Although Amazon is reigning in the online retail market, if you compare the annual retail sales figures of 2016, Walmart’s $363 billion in annual revenue overshadowed Amazon’s $77 billion. This is a meaningful success in the offline retail market where many retail giants are fiercely competing.

What in the earth makes Walmart to score such a high annual sales revenue which is more than twice the combined number of (a) $70 billion by Target, a discount store like Walmart and (b) $86 billion by Costco, a membership store like Sam’s Club by Walmart?

Walmart is well known for its rigorous standard for choosing suppliers, efficient logistics and store management, and a simple but effective business principle of serving the customers with a lower price, among others, that are all contributing to the success of Walmart.
Surprisingly, it is a less known fact that Walmart played a major role in the retail adoption of barcode technology.

Anyone who remembers the days when barcodes did not exist would easily appreciate how much the barcode technology saves time and effort in sales of goods. Without the Universal Product Code (“UPC”) which was introduced to the retail business by Walmart, barcode could have been just a type of machine-readable code for a proprietary computer system.
In parallel, Walmart recently began to require all suppliers to use radio frequency identification (“RFID”) smart tags to display product information on their shipment. Smart tags convey product information over the air more efficiently than barcodes and allegedly improves the flow of the logistics as well as the inventory management in the retail stores.
Of course, barcode is not invented by Walmart. Just like smart tags, Walmart is on the side of adopting and utilizing the technology developed by a third party. That is not a surprise considering that standardization leads to cost savings for the entire retail industry and that an exclusive technology developed and adopted by a retailer would not likely benefit the entity in the market competition.

Nevertheless, Walmart is allocating a lot of resources in procuring patents, which is unprecedented in its 50 years of history.

Based on the publication date of patent applications, Walmart applied for only 26 patents for the two-year period from 2012 to 2013 whereas it already applied for 201 patents from 2016 to date. Simply put, patent is a legal right to an exclusive use of a technology invented independently, so the sudden increase goes against the very idea of standardization.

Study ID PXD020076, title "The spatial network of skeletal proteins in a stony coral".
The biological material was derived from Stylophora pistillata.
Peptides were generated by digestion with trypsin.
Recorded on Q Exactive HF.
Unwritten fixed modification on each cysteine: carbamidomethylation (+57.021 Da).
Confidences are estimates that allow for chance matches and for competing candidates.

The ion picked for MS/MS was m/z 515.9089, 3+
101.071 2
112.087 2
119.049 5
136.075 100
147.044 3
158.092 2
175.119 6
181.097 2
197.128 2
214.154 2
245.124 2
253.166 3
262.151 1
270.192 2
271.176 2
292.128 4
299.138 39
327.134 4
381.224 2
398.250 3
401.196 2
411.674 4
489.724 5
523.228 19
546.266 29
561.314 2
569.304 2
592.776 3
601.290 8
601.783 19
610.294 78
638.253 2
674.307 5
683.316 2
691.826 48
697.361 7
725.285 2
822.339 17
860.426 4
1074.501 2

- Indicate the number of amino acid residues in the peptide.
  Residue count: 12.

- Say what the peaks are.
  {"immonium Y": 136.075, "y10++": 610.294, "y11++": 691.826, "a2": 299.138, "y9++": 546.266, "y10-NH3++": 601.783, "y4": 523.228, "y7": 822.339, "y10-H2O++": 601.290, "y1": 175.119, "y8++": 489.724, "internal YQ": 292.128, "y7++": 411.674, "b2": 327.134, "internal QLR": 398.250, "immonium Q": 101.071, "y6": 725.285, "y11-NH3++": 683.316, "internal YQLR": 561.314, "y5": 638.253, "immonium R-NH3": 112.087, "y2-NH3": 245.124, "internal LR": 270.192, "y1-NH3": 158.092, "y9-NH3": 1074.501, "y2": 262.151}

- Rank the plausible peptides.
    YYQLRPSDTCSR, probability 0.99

The phenomenon can be understood by taking a closer look at Walmart’s patents. For an example, one of the Walmart’s patents issued in 2017, the U.S. Patent No. 9,470,532, claims an exclusive right to a navigation system that help customers to find goods in a store.

This navigation system provides an assistance to shoppers by (1) allowing customers to input product information they are searching via mobile devices; (2) displaying the location of the product on a store map; and (3) marking locations of comparable or associated goods on their route.
Once this technology is commercialized, Walmart could make up for its shortage in the staff on the retail floor, improving shopping experience significantly. That is not to say that this kind of service requires an investment in advanced technology as it only requires common smartphones and inventory management applications readily available to small and midsize businesses. Notwithstanding, for about 20 years, any business who wants to adopt the navigation system in their store would have to obtain license from Walmart or just sit and wait till the patent expires.

There are other examples such as a mobile app validating the age of purchasers of age-restricted items (U.S. Pat. No. 9,665,896) and a system delivering shopping carts upon the request by shoppers via a mobile app (U.S. Pat. Application No. 6,619,546). In sum, Walmart patents of recent involve not the profound principles of science but ideas for a better shopping experience.

These ideas could have been the technology of the future, but with the internet and personal mobile devices, you can bring them to life without dedicated devices or extra infrastructure. Walmart is now expanding its patent portfolio to exclude others from using some of them.

In fact, from a design or packaging idea to a unique placement of goods in retail spaces and a promotional or loyalty program ideas, if it is noble, it has a potential to be patented. Once patented, you can have an edge in retail services and prevent others from misappropriating your own idea.

Often an amazing and groundbreaking idea becomes a mundane thing because everybody is copying it so fast. When you come up with a great idea, you should (1) determine whether the idea can develop into an effective and financially valuable patent, (2) find a way to protect the idea appropriately, and (3) acquire a legal right that can ensure a lasting success.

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